Filmmaker: You use an excerpt of a Brian Lehrer radio show discussing the rise and fall of rent control in New York at the top of the short. What experiences of your own or thoughts about housing affordability and availability in New York informed the short?
Dancyger: I grew up in New York City, which I’m incredibly grateful for, but it’s something I also struggle with greatly. I’m a sentimental person, so it’s a hard place to cling onto as it’s constantly changing. The love-hate dynamic really drives the film for me. Like many, I’ve had nomadic years: short-term leases, crazy landlords, leaving the city whenever possible, Los Angeles in January, etc. It was all in resistance and skepticism to commit to a city I felt estranged from and could never find a place that felt worth staying in for long time. Finding an apartment is hard, and finding one you really like is nearly impossible. People seem to be moving constantly, which unfortunately tends to be out of necessity. My parents have owned grocery stores in the city for over 30 years, so they’ve really faced the rental wars. It’s quite clear when we walk down the street that long-term leases are nearly impossible to get now. It’s no surprise there are so many places that open and close within a year and why so many places are for rent. The Brian Lehrer Show is the one of my favorite parts of New York City and my mornings. If anyone could and should speak on behalf of an NYC film, it’s Brian. He’s a genius facilitator and mediator in his ability to offer a platform to work through these complicated issues with his listeners. In a way, this is what films aim to do — to offer discussion — so I could only hope that by sharing a Brian Lehrer segment, this could be a window into that conversation.
Filmmaker: The credit you give to composer Kaya Wilkins is “subliminal score,” which is a distinction I don’t ever recall seeing in an end credit. How did this credit wind up being that, and what were you wanting the score to do and not do?
Dancyger: Kaya and I have worked together a lot and have come up with funky terms that may or may not make sense. We played a lot with sounds in our previous collaborations, and might’ve even called them “subliminal sounds” at the time, which led to subliminal score. Kaya’s work here seemed more like converging sounds how that creates strange frequency to effect viscerally. I just wanted it to go unrecognized but felt.
Filmmaker: You’ve been working consistently in the short form, with this short, your earlier Chopping Onions and Cheer Up, Baby; your music video work with Okay Kaya; and your commercial work. More broadly, what goals or aspirations do you have for the short form at this stage of your career? How are these works informing your future direction? And what are your thoughts about the potential of shorts, given their various distribution possibilities and challenges, for emerging filmmakers today?
Dancyger: Shorts have really suited my obsession with small moments, details, and experiences. Each project has tapped into a different interest of mine, whether that’s subject matter, character, tone, mood, or skillset. Playing around these varieties has given me insight into what speaks to me and what doesn’t. I’ve never approached making shorts as a kind of teaser for a feature, though my desire to enter feature world was always on the horizon. I’m writing my first feature now, and it’s been incredible learning how different these two forms really are. On a practical level, shorts are the quickest way to realize if and how you might want to make films. But there’s so much more value in making and watching them. Shorts are conceptually economical and that leanness is a great way to practice concision and appreciate the power of details. There’s really no right or wrong when it comes to them, the stakes are relatively low, they’re so fun, and practically-speaking, help establish the legitimacy of a filmmaker for when they want to make larger projects. The internet is both a gift and curse for shorts, which makes film festivals so special for the short film experience. But any online platform that distributes and curates shorts sees the value in them, which is amazing. I just hope it continues to evolve and expand in a way that more people come to appreciate them.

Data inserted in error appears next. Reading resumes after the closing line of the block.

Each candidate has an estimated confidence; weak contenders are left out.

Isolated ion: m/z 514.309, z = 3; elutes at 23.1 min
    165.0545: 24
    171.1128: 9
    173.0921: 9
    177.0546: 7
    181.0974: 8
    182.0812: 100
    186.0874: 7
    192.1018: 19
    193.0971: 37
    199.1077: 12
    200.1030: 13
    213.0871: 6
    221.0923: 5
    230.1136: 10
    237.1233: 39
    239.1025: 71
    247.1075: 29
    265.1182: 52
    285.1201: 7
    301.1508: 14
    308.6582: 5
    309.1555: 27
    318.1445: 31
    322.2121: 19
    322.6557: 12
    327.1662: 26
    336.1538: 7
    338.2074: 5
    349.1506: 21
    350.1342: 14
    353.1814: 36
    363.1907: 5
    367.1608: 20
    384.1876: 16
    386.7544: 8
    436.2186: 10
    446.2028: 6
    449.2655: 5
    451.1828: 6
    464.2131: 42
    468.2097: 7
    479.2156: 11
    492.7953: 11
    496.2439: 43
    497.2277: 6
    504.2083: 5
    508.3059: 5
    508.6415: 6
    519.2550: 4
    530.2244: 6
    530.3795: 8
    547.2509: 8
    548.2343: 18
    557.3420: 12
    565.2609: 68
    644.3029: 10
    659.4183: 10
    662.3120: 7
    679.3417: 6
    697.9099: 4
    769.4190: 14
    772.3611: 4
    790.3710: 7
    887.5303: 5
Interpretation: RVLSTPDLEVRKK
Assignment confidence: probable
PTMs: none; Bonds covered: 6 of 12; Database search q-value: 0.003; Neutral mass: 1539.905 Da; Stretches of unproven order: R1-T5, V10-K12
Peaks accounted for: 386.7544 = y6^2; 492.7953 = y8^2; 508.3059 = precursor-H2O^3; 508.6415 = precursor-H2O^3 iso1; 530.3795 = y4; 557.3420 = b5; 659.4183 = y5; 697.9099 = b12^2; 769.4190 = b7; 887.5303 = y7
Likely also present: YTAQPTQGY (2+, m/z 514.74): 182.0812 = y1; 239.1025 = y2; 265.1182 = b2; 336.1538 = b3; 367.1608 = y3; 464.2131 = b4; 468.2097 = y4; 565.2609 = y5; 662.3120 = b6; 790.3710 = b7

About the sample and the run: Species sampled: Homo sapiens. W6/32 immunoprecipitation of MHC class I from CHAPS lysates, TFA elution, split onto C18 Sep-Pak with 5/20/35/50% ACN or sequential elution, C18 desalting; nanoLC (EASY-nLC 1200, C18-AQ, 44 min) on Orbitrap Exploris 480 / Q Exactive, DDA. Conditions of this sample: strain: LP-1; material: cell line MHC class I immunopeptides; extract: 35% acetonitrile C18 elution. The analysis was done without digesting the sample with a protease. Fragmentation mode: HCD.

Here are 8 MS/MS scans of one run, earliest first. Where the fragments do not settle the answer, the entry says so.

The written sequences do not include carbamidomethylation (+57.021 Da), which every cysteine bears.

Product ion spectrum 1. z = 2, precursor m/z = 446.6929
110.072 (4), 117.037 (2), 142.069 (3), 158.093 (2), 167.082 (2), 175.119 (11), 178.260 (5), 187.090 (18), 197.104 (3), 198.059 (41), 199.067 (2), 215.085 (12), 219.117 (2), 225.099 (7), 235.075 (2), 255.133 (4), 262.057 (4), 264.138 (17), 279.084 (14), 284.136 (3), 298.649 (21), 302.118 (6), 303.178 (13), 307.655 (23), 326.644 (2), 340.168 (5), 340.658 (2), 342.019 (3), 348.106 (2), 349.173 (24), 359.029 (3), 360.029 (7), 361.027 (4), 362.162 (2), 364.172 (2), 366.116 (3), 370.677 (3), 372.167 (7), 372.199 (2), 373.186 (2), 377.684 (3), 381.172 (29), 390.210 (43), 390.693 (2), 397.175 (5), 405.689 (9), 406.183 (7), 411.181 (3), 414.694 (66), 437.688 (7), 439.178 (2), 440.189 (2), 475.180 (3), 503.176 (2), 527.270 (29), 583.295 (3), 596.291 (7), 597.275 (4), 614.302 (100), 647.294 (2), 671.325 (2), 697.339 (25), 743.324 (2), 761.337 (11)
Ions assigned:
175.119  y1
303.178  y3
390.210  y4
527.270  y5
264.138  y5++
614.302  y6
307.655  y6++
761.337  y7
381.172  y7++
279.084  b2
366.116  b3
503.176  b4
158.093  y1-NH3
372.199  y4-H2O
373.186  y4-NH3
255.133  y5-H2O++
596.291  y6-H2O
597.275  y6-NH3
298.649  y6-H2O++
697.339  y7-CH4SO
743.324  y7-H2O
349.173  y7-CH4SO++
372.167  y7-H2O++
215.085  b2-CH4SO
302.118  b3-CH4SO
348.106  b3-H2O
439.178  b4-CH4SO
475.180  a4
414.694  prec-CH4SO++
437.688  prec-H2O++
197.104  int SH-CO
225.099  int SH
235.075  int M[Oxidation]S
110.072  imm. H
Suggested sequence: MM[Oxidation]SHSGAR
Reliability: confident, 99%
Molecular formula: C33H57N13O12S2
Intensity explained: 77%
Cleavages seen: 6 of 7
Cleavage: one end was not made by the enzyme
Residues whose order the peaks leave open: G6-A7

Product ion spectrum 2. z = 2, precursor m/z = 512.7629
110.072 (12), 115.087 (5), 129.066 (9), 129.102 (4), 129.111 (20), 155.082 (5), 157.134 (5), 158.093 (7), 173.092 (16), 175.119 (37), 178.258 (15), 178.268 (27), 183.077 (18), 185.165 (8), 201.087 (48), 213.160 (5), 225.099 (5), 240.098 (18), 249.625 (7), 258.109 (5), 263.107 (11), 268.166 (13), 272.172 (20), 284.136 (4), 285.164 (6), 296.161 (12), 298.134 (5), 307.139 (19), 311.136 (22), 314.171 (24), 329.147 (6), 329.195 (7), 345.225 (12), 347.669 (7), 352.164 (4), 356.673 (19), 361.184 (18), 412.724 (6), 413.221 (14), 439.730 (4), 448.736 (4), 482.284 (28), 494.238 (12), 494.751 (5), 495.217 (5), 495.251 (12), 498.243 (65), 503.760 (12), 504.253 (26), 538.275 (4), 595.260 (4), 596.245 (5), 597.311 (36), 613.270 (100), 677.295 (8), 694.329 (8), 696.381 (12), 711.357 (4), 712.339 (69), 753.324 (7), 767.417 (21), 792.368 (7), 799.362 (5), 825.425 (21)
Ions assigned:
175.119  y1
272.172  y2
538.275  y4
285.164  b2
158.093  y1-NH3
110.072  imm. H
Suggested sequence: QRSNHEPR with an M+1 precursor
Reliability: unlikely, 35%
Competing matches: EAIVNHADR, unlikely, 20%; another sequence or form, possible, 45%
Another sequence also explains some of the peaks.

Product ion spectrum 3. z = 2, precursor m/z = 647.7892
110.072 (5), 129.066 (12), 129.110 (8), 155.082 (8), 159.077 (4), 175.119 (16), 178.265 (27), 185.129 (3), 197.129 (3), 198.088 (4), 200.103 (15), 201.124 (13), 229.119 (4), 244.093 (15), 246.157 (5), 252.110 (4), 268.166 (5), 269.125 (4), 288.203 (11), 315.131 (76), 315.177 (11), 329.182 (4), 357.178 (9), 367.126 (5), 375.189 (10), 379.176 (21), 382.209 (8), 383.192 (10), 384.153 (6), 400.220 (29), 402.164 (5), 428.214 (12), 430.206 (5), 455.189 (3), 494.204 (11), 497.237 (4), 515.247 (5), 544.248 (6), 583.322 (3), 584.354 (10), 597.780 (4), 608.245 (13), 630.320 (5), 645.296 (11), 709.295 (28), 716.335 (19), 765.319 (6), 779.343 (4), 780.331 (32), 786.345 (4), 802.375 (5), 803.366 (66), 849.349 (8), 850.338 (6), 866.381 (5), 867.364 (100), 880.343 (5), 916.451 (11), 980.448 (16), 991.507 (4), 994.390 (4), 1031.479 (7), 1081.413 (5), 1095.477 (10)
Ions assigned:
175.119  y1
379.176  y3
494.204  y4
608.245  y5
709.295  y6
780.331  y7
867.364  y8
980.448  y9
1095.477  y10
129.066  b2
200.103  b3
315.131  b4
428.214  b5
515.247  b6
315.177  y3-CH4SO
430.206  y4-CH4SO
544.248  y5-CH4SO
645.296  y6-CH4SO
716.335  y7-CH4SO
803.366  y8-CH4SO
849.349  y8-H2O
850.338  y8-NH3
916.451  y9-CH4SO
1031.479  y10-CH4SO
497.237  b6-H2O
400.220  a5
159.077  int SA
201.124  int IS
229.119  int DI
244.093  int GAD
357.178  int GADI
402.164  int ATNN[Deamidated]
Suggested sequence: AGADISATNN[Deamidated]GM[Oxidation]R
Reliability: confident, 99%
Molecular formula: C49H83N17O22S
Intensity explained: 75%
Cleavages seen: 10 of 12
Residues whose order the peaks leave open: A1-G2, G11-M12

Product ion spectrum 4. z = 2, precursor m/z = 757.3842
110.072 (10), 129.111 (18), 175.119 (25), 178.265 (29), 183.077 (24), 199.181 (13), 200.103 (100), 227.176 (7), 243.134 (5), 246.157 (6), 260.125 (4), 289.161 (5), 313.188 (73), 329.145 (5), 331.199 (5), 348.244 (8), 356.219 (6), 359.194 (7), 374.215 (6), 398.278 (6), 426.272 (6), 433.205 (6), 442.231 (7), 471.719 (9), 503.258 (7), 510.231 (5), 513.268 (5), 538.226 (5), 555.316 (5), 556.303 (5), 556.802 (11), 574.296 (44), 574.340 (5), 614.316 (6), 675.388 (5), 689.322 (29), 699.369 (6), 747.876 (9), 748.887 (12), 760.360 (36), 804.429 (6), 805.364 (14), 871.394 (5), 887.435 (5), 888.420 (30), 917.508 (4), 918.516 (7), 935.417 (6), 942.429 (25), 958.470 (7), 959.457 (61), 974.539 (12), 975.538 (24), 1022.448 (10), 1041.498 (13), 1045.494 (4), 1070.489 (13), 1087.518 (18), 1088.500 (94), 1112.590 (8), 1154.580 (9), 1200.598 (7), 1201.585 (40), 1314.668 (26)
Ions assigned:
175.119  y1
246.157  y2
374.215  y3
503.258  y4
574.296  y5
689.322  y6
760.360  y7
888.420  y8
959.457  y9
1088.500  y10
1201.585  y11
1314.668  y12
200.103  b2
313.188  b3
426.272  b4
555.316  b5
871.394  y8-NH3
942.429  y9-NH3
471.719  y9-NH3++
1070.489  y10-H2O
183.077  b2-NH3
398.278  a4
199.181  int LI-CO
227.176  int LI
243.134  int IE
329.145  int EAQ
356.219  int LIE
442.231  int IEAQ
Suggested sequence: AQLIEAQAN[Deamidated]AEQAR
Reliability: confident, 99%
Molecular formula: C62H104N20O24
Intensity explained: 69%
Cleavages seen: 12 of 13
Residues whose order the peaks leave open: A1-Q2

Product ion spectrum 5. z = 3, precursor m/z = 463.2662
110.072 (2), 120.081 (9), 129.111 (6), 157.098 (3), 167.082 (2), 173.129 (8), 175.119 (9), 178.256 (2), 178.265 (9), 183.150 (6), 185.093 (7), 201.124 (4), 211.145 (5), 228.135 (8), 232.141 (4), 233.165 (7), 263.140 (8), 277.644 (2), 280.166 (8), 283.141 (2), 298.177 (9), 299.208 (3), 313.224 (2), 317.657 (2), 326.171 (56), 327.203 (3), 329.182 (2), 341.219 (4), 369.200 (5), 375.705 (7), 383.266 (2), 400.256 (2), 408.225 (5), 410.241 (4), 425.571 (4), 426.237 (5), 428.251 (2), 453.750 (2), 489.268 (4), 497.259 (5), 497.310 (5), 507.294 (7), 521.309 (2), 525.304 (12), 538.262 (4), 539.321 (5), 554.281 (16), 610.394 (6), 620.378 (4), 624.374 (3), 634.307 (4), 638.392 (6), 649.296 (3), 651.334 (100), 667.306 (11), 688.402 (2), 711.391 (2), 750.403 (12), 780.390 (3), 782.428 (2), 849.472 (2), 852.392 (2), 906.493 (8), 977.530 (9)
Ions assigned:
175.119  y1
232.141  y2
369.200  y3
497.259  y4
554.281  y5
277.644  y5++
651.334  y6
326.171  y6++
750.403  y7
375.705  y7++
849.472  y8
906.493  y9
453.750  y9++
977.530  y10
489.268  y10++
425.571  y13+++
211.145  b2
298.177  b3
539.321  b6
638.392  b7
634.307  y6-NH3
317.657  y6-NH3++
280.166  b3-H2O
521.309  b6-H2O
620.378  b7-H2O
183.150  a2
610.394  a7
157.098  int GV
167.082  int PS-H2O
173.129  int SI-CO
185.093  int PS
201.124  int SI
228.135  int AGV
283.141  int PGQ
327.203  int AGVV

Filmmaker: Finally, how has the pandemic affected you creatively and as a filmmaker? When we reach whatever next normal exists on the other side of this phase, what plans do you have, and how will those plans be informed by this past year?
Dancyger: It changes every day. Sometimes it’s extremely productive and other days there’s an impending feeling of doom, but that seems normal when writing a feature slash being a human being writ large. The feature I’m working on is quite minimal by virtue of the story itself, but when I do think of the possibility of it coming to life my producer hat can light up, so I try my best to focus on writing creatively rather than thinking about what will be feasible. The world is and always will be uncertain, which is definitely a reality to consider when trying to make a film. I would say the projects I’ve done in the pandemic have been affected in that there’s more of a focus on archival work, more emphasis on the edit, and minimalism. Adjusting to change is always hard, especially in the beginning. Overall I try to approach it by working with what I have to work with rather than worrying about what I don’t have and seeing obstacles as a sign that I really have to get creative.